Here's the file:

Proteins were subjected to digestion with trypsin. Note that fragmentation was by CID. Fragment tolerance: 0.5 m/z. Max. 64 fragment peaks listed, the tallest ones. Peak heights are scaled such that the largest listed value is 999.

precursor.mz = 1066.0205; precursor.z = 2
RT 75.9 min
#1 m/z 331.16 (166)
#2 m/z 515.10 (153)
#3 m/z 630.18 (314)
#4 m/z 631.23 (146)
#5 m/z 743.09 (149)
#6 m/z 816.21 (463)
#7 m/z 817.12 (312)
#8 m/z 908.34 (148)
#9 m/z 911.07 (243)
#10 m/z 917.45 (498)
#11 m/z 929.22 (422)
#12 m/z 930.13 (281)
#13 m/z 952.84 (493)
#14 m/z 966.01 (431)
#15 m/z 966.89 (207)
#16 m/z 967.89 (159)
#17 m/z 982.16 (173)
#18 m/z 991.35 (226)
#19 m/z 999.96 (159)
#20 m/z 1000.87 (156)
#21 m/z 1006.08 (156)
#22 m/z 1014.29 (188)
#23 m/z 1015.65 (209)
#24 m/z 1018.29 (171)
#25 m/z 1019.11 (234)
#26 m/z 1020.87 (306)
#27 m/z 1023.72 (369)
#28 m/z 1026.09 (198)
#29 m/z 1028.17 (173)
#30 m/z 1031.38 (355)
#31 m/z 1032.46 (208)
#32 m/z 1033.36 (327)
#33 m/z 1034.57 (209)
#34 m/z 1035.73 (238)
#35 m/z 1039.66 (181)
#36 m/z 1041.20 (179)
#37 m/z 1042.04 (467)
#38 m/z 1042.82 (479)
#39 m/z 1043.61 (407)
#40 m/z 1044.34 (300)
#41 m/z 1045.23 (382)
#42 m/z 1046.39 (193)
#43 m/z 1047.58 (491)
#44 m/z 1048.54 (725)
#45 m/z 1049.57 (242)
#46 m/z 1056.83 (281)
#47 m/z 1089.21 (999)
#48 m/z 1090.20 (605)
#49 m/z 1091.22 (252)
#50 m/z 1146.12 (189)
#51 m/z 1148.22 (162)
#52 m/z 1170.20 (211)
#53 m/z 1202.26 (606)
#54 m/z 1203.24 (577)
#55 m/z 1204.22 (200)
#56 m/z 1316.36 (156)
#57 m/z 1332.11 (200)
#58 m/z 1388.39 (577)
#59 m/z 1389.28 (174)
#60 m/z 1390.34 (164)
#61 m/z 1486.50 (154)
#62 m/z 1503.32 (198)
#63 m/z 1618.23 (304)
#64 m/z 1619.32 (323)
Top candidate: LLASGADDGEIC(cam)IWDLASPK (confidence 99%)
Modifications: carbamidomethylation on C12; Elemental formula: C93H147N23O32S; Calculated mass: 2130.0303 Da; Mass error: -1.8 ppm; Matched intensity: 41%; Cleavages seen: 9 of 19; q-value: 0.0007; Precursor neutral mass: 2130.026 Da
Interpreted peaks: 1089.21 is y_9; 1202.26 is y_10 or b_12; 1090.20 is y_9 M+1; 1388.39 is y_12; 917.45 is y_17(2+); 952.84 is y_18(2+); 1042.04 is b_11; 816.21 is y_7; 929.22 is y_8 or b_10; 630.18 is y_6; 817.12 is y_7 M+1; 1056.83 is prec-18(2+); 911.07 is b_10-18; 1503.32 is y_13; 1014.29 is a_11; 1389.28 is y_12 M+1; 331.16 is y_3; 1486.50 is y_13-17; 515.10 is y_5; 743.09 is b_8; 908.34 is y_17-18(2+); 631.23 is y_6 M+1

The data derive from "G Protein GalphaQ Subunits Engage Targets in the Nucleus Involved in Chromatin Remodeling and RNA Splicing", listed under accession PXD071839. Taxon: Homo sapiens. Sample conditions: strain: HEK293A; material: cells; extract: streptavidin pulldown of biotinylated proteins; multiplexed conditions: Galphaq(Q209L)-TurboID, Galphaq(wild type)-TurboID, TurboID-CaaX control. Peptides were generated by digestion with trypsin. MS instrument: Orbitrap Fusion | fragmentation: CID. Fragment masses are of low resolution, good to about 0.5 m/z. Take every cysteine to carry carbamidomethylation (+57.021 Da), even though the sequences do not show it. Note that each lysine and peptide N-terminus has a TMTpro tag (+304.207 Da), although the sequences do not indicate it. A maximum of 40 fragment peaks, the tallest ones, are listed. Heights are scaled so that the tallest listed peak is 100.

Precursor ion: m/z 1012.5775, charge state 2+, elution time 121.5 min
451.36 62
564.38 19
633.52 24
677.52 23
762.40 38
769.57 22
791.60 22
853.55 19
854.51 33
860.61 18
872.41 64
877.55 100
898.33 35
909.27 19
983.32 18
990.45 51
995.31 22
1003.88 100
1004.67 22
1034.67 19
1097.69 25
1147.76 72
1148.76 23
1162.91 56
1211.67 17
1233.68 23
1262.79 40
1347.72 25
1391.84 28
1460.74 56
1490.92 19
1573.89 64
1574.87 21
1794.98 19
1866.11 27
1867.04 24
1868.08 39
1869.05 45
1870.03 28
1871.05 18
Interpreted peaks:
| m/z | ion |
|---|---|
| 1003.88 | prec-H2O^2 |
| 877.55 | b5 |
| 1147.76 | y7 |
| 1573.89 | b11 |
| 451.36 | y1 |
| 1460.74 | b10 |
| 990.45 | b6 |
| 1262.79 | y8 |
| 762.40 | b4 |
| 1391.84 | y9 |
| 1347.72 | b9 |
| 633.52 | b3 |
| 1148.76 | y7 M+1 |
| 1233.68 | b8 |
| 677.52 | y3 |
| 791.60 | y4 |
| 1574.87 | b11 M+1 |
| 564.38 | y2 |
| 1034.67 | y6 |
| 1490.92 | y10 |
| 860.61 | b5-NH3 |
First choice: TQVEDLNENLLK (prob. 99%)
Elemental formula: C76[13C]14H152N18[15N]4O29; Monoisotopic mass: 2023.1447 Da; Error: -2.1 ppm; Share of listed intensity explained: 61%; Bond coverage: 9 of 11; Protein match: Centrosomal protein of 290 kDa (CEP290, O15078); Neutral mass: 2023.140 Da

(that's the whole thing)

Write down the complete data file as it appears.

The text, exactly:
Proteins were subjected to digestion with trypsin. Note that fragmentation was by CID. Fragment tolerance: 0.5 m/z. Max. 64 fragment peaks listed, the tallest ones. Peak heights are scaled such that the largest listed value is 999.

precursor.mz = 1066.0205; precursor.z = 2
RT 75.9 min
#1 m/z 331.16 (166)
#2 m/z 515.10 (153)
#3 m/z 630.18 (314)
#4 m/z 631.23 (146)
#5 m/z 743.09 (149)
#6 m/z 816.21 (463)
#7 m/z 817.12 (312)
#8 m/z 908.34 (148)
#9 m/z 911.07 (243)
#10 m/z 917.45 (498)
#11 m/z 929.22 (422)
#12 m/z 930.13 (281)
#13 m/z 952.84 (493)
#14 m/z 966.01 (431)
#15 m/z 966.89 (207)
#16 m/z 967.89 (159)
#17 m/z 982.16 (173)
#18 m/z 991.35 (226)
#19 m/z 999.96 (159)
#20 m/z 1000.87 (156)
#21 m/z 1006.08 (156)
#22 m/z 1014.29 (188)
#23 m/z 1015.65 (209)
#24 m/z 1018.29 (171)
#25 m/z 1019.11 (234)
#26 m/z 1020.87 (306)
#27 m/z 1023.72 (369)
#28 m/z 1026.09 (198)
#29 m/z 1028.17 (173)
#30 m/z 1031.38 (355)
#31 m/z 1032.46 (208)
#32 m/z 1033.36 (327)
#33 m/z 1034.57 (209)
#34 m/z 1035.73 (238)
#35 m/z 1039.66 (181)
#36 m/z 1041.20 (179)
#37 m/z 1042.04 (467)
#38 m/z 1042.82 (479)
#39 m/z 1043.61 (407)
#40 m/z 1044.34 (300)
#41 m/z 1045.23 (382)
#42 m/z 1046.39 (193)
#43 m/z 1047.58 (491)
#44 m/z 1048.54 (725)
#45 m/z 1049.57 (242)
#46 m/z 1056.83 (281)
#47 m/z 1089.21 (999)
#48 m/z 1090.20 (605)
#49 m/z 1091.22 (252)
#50 m/z 1146.12 (189)
#51 m/z 1148.22 (162)
#52 m/z 1170.20 (211)
#53 m/z 1202.26 (606)
#54 m/z 1203.24 (577)
#55 m/z 1204.22 (200)
#56 m/z 1316.36 (156)
#57 m/z 1332.11 (200)
#58 m/z 1388.39 (577)
#59 m/z 1389.28 (174)
#60 m/z 1390.34 (164)
#61 m/z 1486.50 (154)
#62 m/z 1503.32 (198)
#63 m/z 1618.23 (304)
#64 m/z 1619.32 (323)
Top candidate: LLASGADDGEIC(cam)IWDLASPK (confidence 99%)
Modifications: carbamidomethylation on C12; Elemental formula: C93H147N23O32S; Calculated mass: 2130.0303 Da; Mass error: -1.8 ppm; Matched intensity: 41%; Cleavages seen: 9 of 19; q-value: 0.0007; Precursor neutral mass: 2130.026 Da
Interpreted peaks: 1089.21 is y_9; 1202.26 is y_10 or b_12; 1090.20 is y_9 M+1; 1388.39 is y_12; 917.45 is y_17(2+); 952.84 is y_18(2+); 1042.04 is b_11; 816.21 is y_7; 929.22 is y_8 or b_10; 630.18 is y_6; 817.12 is y_7 M+1; 1056.83 is prec-18(2+); 911.07 is b_10-18; 1503.32 is y_13; 1014.29 is a_11; 1389.28 is y_12 M+1; 331.16 is y_3; 1486.50 is y_13-17; 515.10 is y_5; 743.09 is b_8; 908.34 is y_17-18(2+); 631.23 is y_6 M+1

The data derive from "G Protein GalphaQ Subunits Engage Targets in the Nucleus Involved in Chromatin Remodeling and RNA Splicing", listed under accession PXD071839. Taxon: Homo sapiens. Sample conditions: strain: HEK293A; material: cells; extract: streptavidin pulldown of biotinylated proteins; multiplexed conditions: Galphaq(Q209L)-TurboID, Galphaq(wild type)-TurboID, TurboID-CaaX control. Peptides were generated by digestion with trypsin. MS instrument: Orbitrap Fusion | fragmentation: CID. Fragment masses are of low resolution, good to about 0.5 m/z. Take every cysteine to carry carbamidomethylation (+57.021 Da), even though the sequences do not show it. Note that each lysine and peptide N-terminus has a TMTpro tag (+304.207 Da), although the sequences do not indicate it. A maximum of 40 fragment peaks, the tallest ones, are listed. Heights are scaled so that the tallest listed peak is 100.

Precursor ion: m/z 1012.5775, charge state 2+, elution time 121.5 min
451.36 62
564.38 19
633.52 24
677.52 23
762.40 38
769.57 22
791.60 22
853.55 19
854.51 33
860.61 18
872.41 64
877.55 100
898.33 35
909.27 19
983.32 18
990.45 51
995.31 22
1003.88 100
1004.67 22
1034.67 19
1097.69 25
1147.76 72
1148.76 23
1162.91 56
1211.67 17
1233.68 23
1262.79 40
1347.72 25
1391.84 28
1460.74 56
1490.92 19
1573.89 64
1574.87 21
1794.98 19
1866.11 27
1867.04 24
1868.08 39
1869.05 45
1870.03 28
1871.05 18
Interpreted peaks:
| m/z | ion |
|---|---|
| 1003.88 | prec-H2O^2 |
| 877.55 | b5 |
| 1147.76 | y7 |
| 1573.89 | b11 |
| 451.36 | y1 |
| 1460.74 | b10 |
| 990.45 | b6 |
| 1262.79 | y8 |
| 762.40 | b4 |
| 1391.84 | y9 |
| 1347.72 | b9 |
| 633.52 | b3 |
| 1148.76 | y7 M+1 |
| 1233.68 | b8 |
| 677.52 | y3 |
| 791.60 | y4 |
| 1574.87 | b11 M+1 |
| 564.38 | y2 |
| 1034.67 | y6 |
| 1490.92 | y10 |
| 860.61 | b5-NH3 |
First choice: TQVEDLNENLLK (prob. 99%)
Elemental formula: C76[13C]14H152N18[15N]4O29; Monoisotopic mass: 2023.1447 Da; Error: -2.1 ppm; Share of listed intensity explained: 61%; Bond coverage: 9 of 11; Protein match: Centrosomal protein of 290 kDa (CEP290, O15078); Neutral mass: 2023.140 Da